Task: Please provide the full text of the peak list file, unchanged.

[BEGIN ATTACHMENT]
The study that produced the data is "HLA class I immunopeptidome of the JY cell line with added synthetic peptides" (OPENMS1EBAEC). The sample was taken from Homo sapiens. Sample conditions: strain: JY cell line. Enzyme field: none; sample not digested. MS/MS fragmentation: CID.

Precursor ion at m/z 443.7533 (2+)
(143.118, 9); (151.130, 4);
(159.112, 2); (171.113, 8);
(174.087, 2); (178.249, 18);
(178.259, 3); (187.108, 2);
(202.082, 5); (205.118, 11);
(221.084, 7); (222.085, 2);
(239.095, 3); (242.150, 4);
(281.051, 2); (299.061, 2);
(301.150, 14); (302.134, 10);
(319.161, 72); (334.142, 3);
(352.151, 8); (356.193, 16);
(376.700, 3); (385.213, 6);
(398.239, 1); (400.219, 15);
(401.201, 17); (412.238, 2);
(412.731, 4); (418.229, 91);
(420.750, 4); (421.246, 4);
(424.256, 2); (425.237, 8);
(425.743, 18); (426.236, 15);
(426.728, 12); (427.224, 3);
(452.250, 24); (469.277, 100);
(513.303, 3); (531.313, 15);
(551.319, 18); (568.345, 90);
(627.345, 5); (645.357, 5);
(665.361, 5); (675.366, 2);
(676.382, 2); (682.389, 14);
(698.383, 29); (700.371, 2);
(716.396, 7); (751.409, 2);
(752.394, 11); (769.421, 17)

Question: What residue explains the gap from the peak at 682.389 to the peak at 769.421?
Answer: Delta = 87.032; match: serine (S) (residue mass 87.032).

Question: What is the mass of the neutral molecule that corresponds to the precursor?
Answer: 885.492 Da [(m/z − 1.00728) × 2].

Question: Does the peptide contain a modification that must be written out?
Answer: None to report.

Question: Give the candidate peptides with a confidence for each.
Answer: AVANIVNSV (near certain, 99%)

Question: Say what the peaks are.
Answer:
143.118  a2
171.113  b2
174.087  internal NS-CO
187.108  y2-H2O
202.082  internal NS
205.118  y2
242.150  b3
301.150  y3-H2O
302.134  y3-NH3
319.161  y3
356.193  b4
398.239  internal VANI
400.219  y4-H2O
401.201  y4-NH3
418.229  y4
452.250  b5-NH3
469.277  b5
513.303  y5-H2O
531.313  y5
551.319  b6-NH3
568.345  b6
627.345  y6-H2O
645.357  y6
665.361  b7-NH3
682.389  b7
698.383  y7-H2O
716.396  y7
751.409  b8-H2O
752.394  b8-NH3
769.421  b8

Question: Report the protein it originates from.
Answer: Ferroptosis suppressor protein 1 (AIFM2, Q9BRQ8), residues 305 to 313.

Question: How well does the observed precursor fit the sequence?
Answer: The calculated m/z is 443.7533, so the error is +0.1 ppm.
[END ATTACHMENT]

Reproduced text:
The study that produced the data is "HLA class I immunopeptidome of the JY cell line with added synthetic peptides" (OPENMS1EBAEC). The sample was taken from Homo sapiens. Sample conditions: strain: JY cell line. Enzyme field: none; sample not digested. MS/MS fragmentation: CID.

Precursor ion at m/z 443.7533 (2+)
(143.118, 9); (151.130, 4);
(159.112, 2); (171.113, 8);
(174.087, 2); (178.249, 18);
(178.259, 3); (187.108, 2);
(202.082, 5); (205.118, 11);
(221.084, 7); (222.085, 2);
(239.095, 3); (242.150, 4);
(281.051, 2); (299.061, 2);
(301.150, 14); (302.134, 10);
(319.161, 72); (334.142, 3);
(352.151, 8); (356.193, 16);
(376.700, 3); (385.213, 6);
(398.239, 1); (400.219, 15);
(401.201, 17); (412.238, 2);
(412.731, 4); (418.229, 91);
(420.750, 4); (421.246, 4);
(424.256, 2); (425.237, 8);
(425.743, 18); (426.236, 15);
(426.728, 12); (427.224, 3);
(452.250, 24); (469.277, 100);
(513.303, 3); (531.313, 15);
(551.319, 18); (568.345, 90);
(627.345, 5); (645.357, 5);
(665.361, 5); (675.366, 2);
(676.382, 2); (682.389, 14);
(698.383, 29); (700.371, 2);
(716.396, 7); (751.409, 2);
(752.394, 11); (769.421, 17)

Question: What residue explains the gap from the peak at 682.389 to the peak at 769.421?
Answer: Delta = 87.032; match: serine (S) (residue mass 87.032).

Question: What is the mass of the neutral molecule that corresponds to the precursor?
Answer: 885.492 Da [(m/z − 1.00728) × 2].

Question: Does the peptide contain a modification that must be written out?
Answer: None to report.

Question: Give the candidate peptides with a confidence for each.
Answer: AVANIVNSV (near certain, 99%)

Question: Say what the peaks are.
Answer:
143.118  a2
171.113  b2
174.087  internal NS-CO
187.108  y2-H2O
202.082  internal NS
205.118  y2
242.150  b3
301.150  y3-H2O
302.134  y3-NH3
319.161  y3
356.193  b4
398.239  internal VANI
400.219  y4-H2O
401.201  y4-NH3
418.229  y4
452.250  b5-NH3
469.277  b5
513.303  y5-H2O
531.313  y5
551.319  b6-NH3
568.345  b6
627.345  y6-H2O
645.357  y6
665.361  b7-NH3
682.389  b7
698.383  y7-H2O
716.396  y7
751.409  b8-H2O
752.394  b8-NH3
769.421  b8

Question: Report the protein it originates from.
Answer: Ferroptosis suppressor protein 1 (AIFM2, Q9BRQ8), residues 305 to 313.

Question: How well does the observed precursor fit the sequence?
Answer: The calculated m/z is 443.7533, so the error is +0.1 ppm.